Illustration: Rebecca Zisser/Axios

A proposed U.S. crackdown on sharing technology with China could threaten the development of self-driving vehicles, the Wall Street Journal reports.

Why it matters: Many companies developing autonomous driving systems split their work between the U.S. and China, with offices, investors, engineers and customers in both countries. Unscrambling that egg could be difficult.

  • “Our company would be split in half,” David Liu, CEO of Plus.ai, told WSJ. The American self-driving software developer recently teamed up with Chinese truck maker FAW Group.
  • The U.S.’ proposed controls are “a cloud hanging over every technology company,” he said.

The big picture: China's aspiration to dominate the AV field is heavily dependent on R&D centers in Silicon Valley.

  • Even though some companies don't plan to deploy AVs in the U.S., there's a certain cachet that comes from validating their technology and securing investment in California — the epicenter of AV research.
  • 14 Chinese companies have licenses to test self-driving cars in California, WSJ reports.

What to watch: The Trump administration could use technology controls as a bargaining chip in its ongoing trade confrontation with Beijing, China expert Michael Dunne, CEO of ZoZo Go, tells the paper.

  • “We’re at a crossroads,” Dunne says. “Will it be reciprocal openness or reciprocal protection?”

Go deeper: Why China could be first with self-driving cars

Go deeper

Louisville officer: "Breonna Taylor would be alive" if we had served no-knock warrant

Breonna Taylor memorial in Louisville. Photo: Brandon Bell/Getty Images

Sgt. Jonathan Mattingly, the Louisville officer who led the botched police raid that caused the death of Breonna Taylor, said the No. 1 thing he wishes he had done differently is either served a "no-knock" warrant or given five to 10 seconds before entering the apartment: "Breonna Taylor would be alive, 100 percent."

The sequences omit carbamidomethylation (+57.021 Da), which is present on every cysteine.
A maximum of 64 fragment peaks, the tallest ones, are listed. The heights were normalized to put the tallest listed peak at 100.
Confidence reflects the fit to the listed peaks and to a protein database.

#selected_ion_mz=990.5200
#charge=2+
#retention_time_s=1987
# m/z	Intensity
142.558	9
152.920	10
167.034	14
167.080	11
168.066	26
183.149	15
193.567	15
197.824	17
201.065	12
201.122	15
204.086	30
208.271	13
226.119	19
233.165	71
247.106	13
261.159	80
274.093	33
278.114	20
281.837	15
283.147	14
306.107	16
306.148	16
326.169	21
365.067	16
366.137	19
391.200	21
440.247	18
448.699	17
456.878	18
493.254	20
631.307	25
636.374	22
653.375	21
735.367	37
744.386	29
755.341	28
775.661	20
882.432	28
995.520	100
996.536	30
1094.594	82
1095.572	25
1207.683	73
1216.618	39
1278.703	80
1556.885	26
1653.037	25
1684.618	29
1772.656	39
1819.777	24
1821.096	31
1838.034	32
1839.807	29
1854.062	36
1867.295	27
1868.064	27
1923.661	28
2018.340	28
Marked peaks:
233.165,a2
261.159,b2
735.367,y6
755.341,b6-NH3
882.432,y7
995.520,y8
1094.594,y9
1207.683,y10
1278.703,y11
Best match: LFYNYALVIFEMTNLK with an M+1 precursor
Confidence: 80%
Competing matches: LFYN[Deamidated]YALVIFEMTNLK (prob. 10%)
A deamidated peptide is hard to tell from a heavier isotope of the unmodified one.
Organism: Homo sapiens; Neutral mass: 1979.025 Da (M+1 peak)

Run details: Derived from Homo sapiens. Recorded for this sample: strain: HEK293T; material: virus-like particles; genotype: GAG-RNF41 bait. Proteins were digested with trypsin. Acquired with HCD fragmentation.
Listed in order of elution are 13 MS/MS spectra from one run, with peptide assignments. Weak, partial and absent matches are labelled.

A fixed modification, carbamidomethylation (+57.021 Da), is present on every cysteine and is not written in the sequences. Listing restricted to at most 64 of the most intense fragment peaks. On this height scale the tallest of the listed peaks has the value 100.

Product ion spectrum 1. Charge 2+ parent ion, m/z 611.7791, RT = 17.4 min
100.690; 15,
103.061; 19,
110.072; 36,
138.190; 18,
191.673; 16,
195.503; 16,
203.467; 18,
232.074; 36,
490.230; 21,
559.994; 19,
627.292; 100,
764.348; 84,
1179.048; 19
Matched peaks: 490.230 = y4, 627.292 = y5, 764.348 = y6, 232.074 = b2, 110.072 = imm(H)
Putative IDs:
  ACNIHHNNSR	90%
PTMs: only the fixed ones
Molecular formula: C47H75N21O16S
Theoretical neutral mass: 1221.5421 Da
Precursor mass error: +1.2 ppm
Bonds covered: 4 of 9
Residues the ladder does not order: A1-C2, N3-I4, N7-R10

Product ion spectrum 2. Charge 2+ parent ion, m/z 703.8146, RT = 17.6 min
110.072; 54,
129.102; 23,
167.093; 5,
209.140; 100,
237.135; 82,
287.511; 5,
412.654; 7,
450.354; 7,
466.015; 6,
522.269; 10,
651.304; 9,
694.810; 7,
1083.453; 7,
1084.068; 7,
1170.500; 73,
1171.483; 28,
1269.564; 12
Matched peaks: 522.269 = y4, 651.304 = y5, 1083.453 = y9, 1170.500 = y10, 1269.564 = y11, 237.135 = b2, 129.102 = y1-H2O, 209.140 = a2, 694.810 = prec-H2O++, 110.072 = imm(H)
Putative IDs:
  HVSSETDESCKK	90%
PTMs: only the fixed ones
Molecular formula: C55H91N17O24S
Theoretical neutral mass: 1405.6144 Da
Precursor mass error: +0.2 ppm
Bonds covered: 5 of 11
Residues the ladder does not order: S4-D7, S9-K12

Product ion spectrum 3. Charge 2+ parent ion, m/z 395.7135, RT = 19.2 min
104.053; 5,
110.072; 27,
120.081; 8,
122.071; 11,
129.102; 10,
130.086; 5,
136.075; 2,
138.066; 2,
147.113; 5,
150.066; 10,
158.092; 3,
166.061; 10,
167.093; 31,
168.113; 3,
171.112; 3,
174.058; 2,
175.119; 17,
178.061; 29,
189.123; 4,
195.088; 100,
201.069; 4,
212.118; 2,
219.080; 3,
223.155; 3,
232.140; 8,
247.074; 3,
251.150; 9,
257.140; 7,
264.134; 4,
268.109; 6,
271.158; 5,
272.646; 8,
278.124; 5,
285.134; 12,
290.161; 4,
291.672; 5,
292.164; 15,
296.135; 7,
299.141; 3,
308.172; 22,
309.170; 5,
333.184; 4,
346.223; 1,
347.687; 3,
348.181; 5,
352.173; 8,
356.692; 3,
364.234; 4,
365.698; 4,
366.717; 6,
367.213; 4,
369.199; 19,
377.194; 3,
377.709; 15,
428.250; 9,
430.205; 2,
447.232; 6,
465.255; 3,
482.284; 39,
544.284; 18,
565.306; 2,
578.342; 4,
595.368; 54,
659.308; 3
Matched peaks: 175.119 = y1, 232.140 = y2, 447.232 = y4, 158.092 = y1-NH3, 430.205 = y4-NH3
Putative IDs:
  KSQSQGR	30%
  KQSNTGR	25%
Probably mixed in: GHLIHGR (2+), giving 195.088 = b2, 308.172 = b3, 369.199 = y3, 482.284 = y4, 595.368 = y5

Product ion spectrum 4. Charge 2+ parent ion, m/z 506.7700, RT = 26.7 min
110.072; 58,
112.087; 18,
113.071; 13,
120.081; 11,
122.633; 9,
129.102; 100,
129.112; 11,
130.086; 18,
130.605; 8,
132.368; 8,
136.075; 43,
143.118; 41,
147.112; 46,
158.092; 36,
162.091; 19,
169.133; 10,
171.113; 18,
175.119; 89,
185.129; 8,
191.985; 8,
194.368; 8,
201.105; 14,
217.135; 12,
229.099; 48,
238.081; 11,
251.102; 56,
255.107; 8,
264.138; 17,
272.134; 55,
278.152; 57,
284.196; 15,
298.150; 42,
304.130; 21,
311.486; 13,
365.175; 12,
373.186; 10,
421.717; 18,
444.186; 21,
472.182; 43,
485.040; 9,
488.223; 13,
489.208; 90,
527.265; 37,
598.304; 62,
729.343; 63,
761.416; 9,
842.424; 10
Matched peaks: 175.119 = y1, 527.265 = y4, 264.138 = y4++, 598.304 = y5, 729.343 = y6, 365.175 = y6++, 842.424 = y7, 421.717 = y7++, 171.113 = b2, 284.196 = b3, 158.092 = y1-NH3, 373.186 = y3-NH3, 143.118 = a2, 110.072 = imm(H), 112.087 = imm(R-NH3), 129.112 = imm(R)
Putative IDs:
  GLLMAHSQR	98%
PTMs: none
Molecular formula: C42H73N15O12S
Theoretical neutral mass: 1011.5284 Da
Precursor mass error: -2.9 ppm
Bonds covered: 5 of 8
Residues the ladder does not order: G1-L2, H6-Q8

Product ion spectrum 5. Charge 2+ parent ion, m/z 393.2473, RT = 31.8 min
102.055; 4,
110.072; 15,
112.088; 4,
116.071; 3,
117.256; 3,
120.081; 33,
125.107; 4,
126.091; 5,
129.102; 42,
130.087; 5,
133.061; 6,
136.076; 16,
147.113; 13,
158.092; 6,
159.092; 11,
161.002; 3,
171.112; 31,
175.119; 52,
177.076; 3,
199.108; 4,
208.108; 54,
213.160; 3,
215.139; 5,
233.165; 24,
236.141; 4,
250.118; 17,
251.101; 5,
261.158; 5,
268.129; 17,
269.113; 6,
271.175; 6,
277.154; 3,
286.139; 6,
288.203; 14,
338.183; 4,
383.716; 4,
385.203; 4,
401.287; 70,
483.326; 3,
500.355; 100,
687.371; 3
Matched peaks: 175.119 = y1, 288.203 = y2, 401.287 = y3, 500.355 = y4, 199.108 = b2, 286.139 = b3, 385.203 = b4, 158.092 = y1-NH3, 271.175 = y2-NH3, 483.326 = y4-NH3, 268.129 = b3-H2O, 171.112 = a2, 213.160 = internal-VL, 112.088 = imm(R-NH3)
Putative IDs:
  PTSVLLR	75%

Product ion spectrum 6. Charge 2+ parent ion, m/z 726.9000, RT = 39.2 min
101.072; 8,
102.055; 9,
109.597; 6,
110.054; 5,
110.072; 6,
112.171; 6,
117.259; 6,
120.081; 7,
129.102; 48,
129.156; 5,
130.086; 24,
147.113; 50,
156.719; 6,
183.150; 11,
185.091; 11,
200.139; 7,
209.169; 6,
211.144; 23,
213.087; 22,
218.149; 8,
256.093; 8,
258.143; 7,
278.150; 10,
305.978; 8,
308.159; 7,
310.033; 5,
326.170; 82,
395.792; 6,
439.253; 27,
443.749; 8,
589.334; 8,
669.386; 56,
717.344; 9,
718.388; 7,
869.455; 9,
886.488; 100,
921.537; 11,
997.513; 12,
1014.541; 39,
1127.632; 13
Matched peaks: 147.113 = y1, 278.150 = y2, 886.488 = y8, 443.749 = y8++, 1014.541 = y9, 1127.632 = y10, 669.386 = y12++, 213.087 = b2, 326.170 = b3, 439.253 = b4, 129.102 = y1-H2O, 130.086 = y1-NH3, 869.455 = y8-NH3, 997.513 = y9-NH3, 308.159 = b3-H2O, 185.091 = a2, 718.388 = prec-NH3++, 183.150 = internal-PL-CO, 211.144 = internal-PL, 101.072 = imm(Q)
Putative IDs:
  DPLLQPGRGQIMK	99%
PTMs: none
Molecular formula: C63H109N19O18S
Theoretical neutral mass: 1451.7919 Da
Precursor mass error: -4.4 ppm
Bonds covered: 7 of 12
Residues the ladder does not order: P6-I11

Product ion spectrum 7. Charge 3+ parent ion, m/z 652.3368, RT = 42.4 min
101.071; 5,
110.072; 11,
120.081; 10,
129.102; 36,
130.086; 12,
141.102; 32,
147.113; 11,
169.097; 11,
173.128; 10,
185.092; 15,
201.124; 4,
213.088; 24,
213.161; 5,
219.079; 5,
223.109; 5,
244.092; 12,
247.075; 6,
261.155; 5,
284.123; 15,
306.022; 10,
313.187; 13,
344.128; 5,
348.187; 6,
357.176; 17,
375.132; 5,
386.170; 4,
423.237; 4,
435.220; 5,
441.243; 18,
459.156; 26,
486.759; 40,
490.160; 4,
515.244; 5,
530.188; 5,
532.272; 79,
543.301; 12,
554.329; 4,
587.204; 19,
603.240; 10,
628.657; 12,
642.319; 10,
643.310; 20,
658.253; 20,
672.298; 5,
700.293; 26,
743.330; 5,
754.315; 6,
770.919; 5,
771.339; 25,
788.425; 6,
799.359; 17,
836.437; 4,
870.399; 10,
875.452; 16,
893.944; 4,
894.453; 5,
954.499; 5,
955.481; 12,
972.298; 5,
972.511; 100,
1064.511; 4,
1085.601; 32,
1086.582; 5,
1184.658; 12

Driving the news: Mattingly, who spoke to ABC News and Louisville's Courier Journal for his public interview, was shot in the leg in the initial moments of the March 13 raid. Mattingly did not face any charges after Kentucky Attorney General Daniel Cameron said he and another officer were "justified" in returning fire to protect themselves against Taylor's boyfriend.

U.S. vs. Google — the siege begins

Illustration: Sarah Grillo/Axios

The Justice Department fired the starter pistol on what's likely to be a years-long legal siege of Big Tech by the U.S. government when it filed a major antitrust suit Tuesday against Google.

The big picture: Once a generation, it seems, federal regulators decide to take on a dominant tech company. Two decades ago, Microsoft was the target; two decades before that, IBM.

Dion Rabouin, author of Markets
2 hours ago - Economy & Business

Why the stimulus delay isn't a crisis (yet)

Illustration: Aïda Amer/Axios

If the impasse between House Speaker Nancy Pelosi and the White House on a new stimulus deal is supposed to be a crisis, you wouldn't know it from the stock market, where prices continue to rise.

  • That's been in no small part because U.S. economic data has held up remarkably well in recent months thanks to the $2 trillion CARES Act and Americans' unusual ability to save during the crisis.